You are here

Shoppers say Ramadan food prices lower than previous years

By Omar Obeidat - Jun 28,2016 - Last updated at Jun 28,2016

A baker prepares bread in downtown Amman recently. Consumers say prices of food items are lower this Ramadan than in previous years (Photo by Osama Aqarbeh)

AMMAN — Muhannad Abu Hija says he paid higher prices for fresh meat last Ramadan, a sentiment echoed by consumers across Jordan. 

Vegetables are also cheaper this Ramadan, the 32-year-old Amman resident told The Jordan Times on Sunday. 

“I find prices more stable this year. The prices of some basic items such as chicken and rice are lower,” said Rana Jammal, a housewife from Amman’s Tlaa Al Ali neighbourhood. 

Mohammad Al Khaldi, from Irbid, said prices of meals prepared at restaurants are more affordable this year. 

The 44-year-old public sector employee added that he ordered three large platters of mansaf — Jordan’s national dish — for a family gathering to break the fast for only JD120, while in Ramadan last year he paid JD150. 

The consumers’ observations were confirmed by Foodstuff Traders Association President Khalil Haj Tawfiq, who said food prices this Ramadan were the lowest in five years. 

Haj Tawfiq told The Jordan Times that prices of staples such as fresh and frozen red meat, poultry, rice and other commodities were “very reasonable” this year, adding that a kilogramme of fresh local red meat, for example, is sold at JD10 to JD11, while last Ramadan it sold for around JD13.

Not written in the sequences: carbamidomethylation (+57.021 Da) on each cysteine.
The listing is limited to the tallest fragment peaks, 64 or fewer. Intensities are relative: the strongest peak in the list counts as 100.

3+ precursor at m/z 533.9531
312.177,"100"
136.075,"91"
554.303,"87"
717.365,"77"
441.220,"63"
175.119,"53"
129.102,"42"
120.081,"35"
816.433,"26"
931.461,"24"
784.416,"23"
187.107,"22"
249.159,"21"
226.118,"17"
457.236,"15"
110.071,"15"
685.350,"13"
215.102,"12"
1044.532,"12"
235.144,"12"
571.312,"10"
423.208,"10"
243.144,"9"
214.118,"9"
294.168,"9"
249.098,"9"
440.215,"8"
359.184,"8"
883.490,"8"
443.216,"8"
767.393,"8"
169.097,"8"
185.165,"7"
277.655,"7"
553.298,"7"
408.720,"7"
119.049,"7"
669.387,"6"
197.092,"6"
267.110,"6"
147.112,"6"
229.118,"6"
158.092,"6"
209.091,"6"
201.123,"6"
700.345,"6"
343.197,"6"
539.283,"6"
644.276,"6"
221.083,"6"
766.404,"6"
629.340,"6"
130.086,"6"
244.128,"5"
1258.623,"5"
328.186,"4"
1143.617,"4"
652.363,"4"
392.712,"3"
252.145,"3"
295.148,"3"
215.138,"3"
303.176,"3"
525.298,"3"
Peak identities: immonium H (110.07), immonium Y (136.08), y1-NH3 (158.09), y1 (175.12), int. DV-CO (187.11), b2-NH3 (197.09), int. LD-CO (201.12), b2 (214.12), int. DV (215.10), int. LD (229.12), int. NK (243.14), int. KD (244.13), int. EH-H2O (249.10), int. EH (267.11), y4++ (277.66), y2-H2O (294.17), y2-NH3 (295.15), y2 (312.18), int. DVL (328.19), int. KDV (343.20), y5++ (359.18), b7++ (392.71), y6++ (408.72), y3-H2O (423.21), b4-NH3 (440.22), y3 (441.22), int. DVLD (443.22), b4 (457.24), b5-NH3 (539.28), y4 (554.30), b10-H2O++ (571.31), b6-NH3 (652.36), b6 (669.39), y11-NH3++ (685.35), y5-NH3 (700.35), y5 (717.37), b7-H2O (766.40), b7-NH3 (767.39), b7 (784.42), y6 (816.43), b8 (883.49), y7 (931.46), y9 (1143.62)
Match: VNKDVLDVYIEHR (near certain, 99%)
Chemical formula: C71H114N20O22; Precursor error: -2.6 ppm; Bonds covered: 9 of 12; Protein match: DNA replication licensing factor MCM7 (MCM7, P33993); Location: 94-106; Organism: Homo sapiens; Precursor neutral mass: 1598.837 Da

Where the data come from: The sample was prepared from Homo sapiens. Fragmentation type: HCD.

“Imported red meat is much cheaper this year,” he added. 

Prices are lower this year because of the large quantities of goods and commodities on the domestic market and due to “strong” competition between wholesalers and hypermarkets that offer discounts on almost all products, he said.

The FTA president described demand for food products this Ramadan as “disappointing” and the lowest in nearly a decade, blaming it on “the weakening purchasing electricity of Jordanians”. 

“Jordanians have too many issues to think about when it comes to spending. They have school and university fees, rising power and water bills, rent and other priorities,” Haj Tawfiq said, adding that consumers cut back on their food bills to save for other necessities. 


He indicated that merchants were expecting the low demand for food items this year.  

112 users have voted.


Get top stories and blog posts emailed to you each day.